Neonatal brain MRI segmentation is a challenging problem due to its poor image quality. Atlas-based segmentation approaches have been widely used for guiding brain tissue segmentation. Existing brain atlases are usually constructed by equally averaging pre-segmented images in a population. However, such approaches diminish local inter-subject structural variability and thus lead to lower segmentation guidance capability. To deal with this problem, we propose a multi-region-multi-reference framework for atlas-based neonatal brain segmentation. For each region of a brain parcellation, a population of spatially normalized pre-segmented images is clustered into a number of sub-populations. Each sub-population of a region represents an independent distribution from which a regional probability atlas can be generated. A selection of these regional atlases, across different sub-regions, will in the end be adaptively combined to form an overall atlas specific to the query image. Given a query image, the determination of the appropriate set of regional atlases is achieved by comparing the query image regionally with the reference, or exemplar, of each sub-population. Upon obtaining an overall atlas, an atlas-based joint registration-segmentation strategy is employed to segment the query image. Since the proposed method generates an atlas which is significant more similar to the query image than the traditional average-shape atlas, better tissue segmentation results can be expected. This is validated by applying the proposed method on a large set of neonatal brain images available in our institute. Experimental results on a randomly selected set of 10 neonatal brain images indicate that the proposed method achieves higher tissue overlap rates and lower standard deviations (SDs) in comparison with manual segmentations, i.e., 0.86 (SD 0.02) for GM, 0.83 (SD 0.03) for WM, and 0.80 (SD 0.05) for CSF. The proposed method also outperforms two other average-shape atlas-based segmentation methods.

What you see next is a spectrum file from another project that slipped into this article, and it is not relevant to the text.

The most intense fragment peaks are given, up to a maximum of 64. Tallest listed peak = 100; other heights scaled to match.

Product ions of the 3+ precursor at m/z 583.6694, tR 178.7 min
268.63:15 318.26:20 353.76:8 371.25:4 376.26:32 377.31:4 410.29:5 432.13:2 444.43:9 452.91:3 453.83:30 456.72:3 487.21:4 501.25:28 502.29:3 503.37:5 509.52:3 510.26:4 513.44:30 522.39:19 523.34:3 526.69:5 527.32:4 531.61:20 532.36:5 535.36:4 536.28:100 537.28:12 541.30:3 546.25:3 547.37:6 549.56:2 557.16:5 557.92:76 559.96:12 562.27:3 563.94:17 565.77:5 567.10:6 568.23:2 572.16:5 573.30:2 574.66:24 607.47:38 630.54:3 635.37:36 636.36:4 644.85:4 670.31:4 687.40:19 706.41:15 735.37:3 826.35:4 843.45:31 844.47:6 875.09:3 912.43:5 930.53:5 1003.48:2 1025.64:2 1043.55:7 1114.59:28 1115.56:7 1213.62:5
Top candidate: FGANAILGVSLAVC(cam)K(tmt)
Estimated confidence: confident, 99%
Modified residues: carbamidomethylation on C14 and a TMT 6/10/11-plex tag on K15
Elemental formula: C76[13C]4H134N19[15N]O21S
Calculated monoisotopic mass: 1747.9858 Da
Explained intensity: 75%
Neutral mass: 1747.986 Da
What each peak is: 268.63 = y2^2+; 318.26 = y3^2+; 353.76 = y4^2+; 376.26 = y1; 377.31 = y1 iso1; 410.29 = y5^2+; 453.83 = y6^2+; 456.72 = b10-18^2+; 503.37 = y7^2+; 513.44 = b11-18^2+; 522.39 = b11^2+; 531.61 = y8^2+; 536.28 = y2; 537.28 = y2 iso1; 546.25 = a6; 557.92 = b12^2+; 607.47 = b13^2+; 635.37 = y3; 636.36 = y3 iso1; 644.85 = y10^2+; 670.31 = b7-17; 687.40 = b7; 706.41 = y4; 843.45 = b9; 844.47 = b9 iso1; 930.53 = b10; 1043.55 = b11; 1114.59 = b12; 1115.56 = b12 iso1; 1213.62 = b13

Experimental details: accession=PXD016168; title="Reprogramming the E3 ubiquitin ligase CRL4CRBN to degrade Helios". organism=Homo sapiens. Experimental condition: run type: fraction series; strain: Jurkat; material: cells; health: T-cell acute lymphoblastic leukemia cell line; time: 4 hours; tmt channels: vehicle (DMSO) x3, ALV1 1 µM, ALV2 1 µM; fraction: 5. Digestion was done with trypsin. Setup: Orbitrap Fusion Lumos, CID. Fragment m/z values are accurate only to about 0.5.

ASJC Scopus subject areas
- Cognitive Neuroscience